Generally needs a copy:
  • Social security
  • Banks
  • Credit cards
  • Utilities and phone companies
Likely requires an original:
  • Pensions
  • Military benefits
  • Property transfer (real estate, vehicles, etc.)
  • Insurance
  • 401Ks and stocks (if managed by stock broker, only one copy needed)
  • Selling an estate
  • Property claims
  • Closing a business
  • Future marriages


Where can I get a death certificate?

If you are using a funeral home, ordering them from the funeral director is the easiest way. If you need to order them yourself, you can get them from the county or state vital records office.

To find the state vital records office, click on the relevant state link here:

In some states, you can order death certificates through VitalChek, a website that manages records for many government agencies. They charge a $5-$15 fee per order.


Who can order a certified copy of death certificates?

Certified copies are generally only available to immediate family members, executors, and those who can prove that they have a direct financial interest in the estate. Informational copies are generally available to anyone who requests them.

How many death certificates should you order?

Consider the number of different institutions that might need one; each bank, investment company, etc. and for each property to be transferred; house, boat, etc. A person a modest means may only need three, while a wealthier person could need 10 or more.

How much do death certificates cost?

The fees for death certificates are set by the state or county. Generally the first copy of a death certificate is more than additional copies. You can expect to pay $10 -$25 for the first certified copy. The local registrar or funeral director will be able to tell you how much a death certificate costs.

Whether you are stopping into your local county or city registrar office or ordering online, copies can be paid for with credit card or check, but not with cash. Tip: keep your receipts, as fees for death certificates can sometimes be reimbursed from the estate if agreed upon with the executor.


Estate Planning: When We Leave Pets Behind

Since 1947, when the term ‘nuclear family,’ was first popularized, house-pets have been considered a crucial part of the basic social unit in America.

There are over 70 million cats and over 70 million dogs occupying over 30% of American households. That is more than enough furry friends to stretch around the Earth, nose to tail, more than twice. Yet despite their common presence within our homes, house pets are the most overlooked when their owner falls ill or passes away. It is not uncommon for family members or respective authorities to happen upon a house pet forgotten in the deceased’s home days, sometimes weeks, following their death. Which brings the question to mind:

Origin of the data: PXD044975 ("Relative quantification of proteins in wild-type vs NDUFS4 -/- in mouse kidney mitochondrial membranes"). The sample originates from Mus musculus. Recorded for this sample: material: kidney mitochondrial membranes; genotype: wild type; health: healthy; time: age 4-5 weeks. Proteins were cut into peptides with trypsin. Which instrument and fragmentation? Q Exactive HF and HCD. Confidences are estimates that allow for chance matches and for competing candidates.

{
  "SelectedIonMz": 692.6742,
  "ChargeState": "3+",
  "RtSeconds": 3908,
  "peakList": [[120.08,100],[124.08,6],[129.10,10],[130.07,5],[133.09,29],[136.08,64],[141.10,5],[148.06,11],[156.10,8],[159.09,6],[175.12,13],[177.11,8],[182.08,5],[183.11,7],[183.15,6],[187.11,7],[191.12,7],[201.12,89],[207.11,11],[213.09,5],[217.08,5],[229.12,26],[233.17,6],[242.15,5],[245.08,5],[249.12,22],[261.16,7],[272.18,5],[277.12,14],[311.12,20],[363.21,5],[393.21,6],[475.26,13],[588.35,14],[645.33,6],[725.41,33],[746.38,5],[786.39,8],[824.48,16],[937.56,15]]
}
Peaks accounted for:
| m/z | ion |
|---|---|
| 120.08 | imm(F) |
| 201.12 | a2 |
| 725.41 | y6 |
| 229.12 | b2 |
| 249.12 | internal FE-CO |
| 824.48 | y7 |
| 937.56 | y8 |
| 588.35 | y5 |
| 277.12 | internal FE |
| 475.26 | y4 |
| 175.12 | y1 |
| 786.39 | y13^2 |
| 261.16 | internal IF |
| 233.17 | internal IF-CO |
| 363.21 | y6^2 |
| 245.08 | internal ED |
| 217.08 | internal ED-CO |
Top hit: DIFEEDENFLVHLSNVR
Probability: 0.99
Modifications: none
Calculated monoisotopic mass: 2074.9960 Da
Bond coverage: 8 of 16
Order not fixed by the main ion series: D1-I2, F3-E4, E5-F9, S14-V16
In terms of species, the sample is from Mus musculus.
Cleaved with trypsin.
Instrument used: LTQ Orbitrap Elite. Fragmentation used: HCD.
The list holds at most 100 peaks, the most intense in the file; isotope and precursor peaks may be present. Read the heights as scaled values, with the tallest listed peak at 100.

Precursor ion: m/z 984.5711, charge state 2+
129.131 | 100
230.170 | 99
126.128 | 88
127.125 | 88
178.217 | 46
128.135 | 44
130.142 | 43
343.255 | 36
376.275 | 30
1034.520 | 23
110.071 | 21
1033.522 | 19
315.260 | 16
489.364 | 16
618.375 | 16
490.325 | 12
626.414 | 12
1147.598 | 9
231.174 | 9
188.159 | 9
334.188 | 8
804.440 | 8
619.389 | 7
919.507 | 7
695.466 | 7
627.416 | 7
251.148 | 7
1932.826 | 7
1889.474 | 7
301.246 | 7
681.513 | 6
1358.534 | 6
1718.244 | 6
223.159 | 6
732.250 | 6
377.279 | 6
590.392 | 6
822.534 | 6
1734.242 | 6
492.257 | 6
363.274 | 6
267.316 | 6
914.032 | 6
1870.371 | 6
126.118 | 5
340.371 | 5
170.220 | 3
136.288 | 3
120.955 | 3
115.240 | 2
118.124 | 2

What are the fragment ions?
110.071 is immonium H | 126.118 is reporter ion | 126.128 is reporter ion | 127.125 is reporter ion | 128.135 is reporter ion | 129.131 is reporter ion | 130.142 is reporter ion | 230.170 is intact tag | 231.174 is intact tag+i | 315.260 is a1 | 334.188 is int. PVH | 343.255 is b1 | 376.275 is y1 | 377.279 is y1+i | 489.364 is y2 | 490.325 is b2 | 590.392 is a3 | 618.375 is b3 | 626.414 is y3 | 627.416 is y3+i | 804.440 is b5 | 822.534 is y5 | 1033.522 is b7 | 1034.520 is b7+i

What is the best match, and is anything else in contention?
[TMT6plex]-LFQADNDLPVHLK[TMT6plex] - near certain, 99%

What can you do if it looks like you’ll be leaving your furry (or scaly) friend behind?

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The average cat and dog live an approximate 14 years and a majority of that time they are surrounded by love in an inclusive social environment and accustomed to a certain level of care. If suddenly removed, pets can become depressed, lethargic, ill and even hostile. Without a proper plan in place, your little friend risks being sent to a shelter, or worse; euthanized. As a cherished member of your family, it is recommended you create the proper preventative measures for your pets in case something tragic befalls you by way of estate planning. From identifying potential caregivers to establishing a pet trust, I’m Sorry to Hear has made a list of options you should consider when pre-planning your pets care.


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In Case of Emergency, Find a Caregiver

From earthquake to flood to sudden accidental death, a number of events have the potential of keeping you from returning home today. So in case of an emergency, some estate planning steps should be undertaken today. The first step is to identify any potential emergency caregivers in your life. This should be someone with experience caring for pets, someone your pet has met before, or someone you know who has pets of their own.

Once you have drafted a list of multiple people, get in contact with them and discuss it in full. You will need to secure multiple possible caregivers for various types of situations. For example:

1. Emergency or Temporary Caregiver

If you get into a car accident and end up in the hospital, it would be best if you set aside a spare set of house keys, list of duties and locations of food, medicine and the phone number to your veterinarian for a neighbor or family member who lives within close proximity. This will be your temporary emergency caregiver. Keep the contact information of any emergency caregivers on your person at all times should you need to contact them.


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2. Extended Caregiver or Pet Nanny